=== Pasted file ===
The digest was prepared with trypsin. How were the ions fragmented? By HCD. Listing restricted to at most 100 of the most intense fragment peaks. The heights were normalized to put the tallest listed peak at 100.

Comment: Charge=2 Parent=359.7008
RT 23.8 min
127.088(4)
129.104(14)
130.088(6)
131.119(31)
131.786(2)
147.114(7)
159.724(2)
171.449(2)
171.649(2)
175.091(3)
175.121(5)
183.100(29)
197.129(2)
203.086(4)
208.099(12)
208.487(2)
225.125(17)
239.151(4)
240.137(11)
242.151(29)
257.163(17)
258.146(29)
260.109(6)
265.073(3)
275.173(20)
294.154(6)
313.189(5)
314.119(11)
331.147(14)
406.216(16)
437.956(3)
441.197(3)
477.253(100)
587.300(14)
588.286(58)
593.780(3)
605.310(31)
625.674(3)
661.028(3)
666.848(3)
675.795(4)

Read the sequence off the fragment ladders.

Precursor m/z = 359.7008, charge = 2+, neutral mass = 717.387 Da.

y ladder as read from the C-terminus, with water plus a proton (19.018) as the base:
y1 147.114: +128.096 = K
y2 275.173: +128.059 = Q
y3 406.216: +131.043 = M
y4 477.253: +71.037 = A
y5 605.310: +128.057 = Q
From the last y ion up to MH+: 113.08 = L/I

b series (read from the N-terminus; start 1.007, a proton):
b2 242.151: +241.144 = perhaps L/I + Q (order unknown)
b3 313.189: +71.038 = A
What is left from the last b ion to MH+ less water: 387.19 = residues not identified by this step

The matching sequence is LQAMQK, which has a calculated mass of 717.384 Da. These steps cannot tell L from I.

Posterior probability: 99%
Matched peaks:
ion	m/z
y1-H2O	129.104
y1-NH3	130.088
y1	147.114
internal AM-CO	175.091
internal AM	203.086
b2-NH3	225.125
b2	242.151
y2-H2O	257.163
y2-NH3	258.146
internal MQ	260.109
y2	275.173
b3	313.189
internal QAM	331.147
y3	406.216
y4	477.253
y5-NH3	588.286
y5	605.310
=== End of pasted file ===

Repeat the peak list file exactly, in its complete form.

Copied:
The digest was prepared with trypsin. How were the ions fragmented? By HCD. Listing restricted to at most 100 of the most intense fragment peaks. The heights were normalized to put the tallest listed peak at 100.

Comment: Charge=2 Parent=359.7008
RT 23.8 min
127.088(4)
129.104(14)
130.088(6)
131.119(31)
131.786(2)
147.114(7)
159.724(2)
171.449(2)
171.649(2)
175.091(3)
175.121(5)
183.100(29)
197.129(2)
203.086(4)
208.099(12)
208.487(2)
225.125(17)
239.151(4)
240.137(11)
242.151(29)
257.163(17)
258.146(29)
260.109(6)
265.073(3)
275.173(20)
294.154(6)
313.189(5)
314.119(11)
331.147(14)
406.216(16)
437.956(3)
441.197(3)
477.253(100)
587.300(14)
588.286(58)
593.780(3)
605.310(31)
625.674(3)
661.028(3)
666.848(3)
675.795(4)

Read the sequence off the fragment ladders.

Precursor m/z = 359.7008, charge = 2+, neutral mass = 717.387 Da.

y ladder as read from the C-terminus, with water plus a proton (19.018) as the base:
y1 147.114: +128.096 = K
y2 275.173: +128.059 = Q
y3 406.216: +131.043 = M
y4 477.253: +71.037 = A
y5 605.310: +128.057 = Q
From the last y ion up to MH+: 113.08 = L/I

b series (read from the N-terminus; start 1.007, a proton):
b2 242.151: +241.144 = perhaps L/I + Q (order unknown)
b3 313.189: +71.038 = A
What is left from the last b ion to MH+ less water: 387.19 = residues not identified by this step

The matching sequence is LQAMQK, which has a calculated mass of 717.384 Da. These steps cannot tell L from I.

Posterior probability: 99%
Matched peaks:
ion	m/z
y1-H2O	129.104
y1-NH3	130.088
y1	147.114
internal AM-CO	175.091
internal AM	203.086
b2-NH3	225.125
b2	242.151
y2-H2O	257.163
y2-NH3	258.146
internal MQ	260.109
y2	275.173
b3	313.189
internal QAM	331.147
y3	406.216
y4	477.253
y5-NH3	588.286
y5	605.310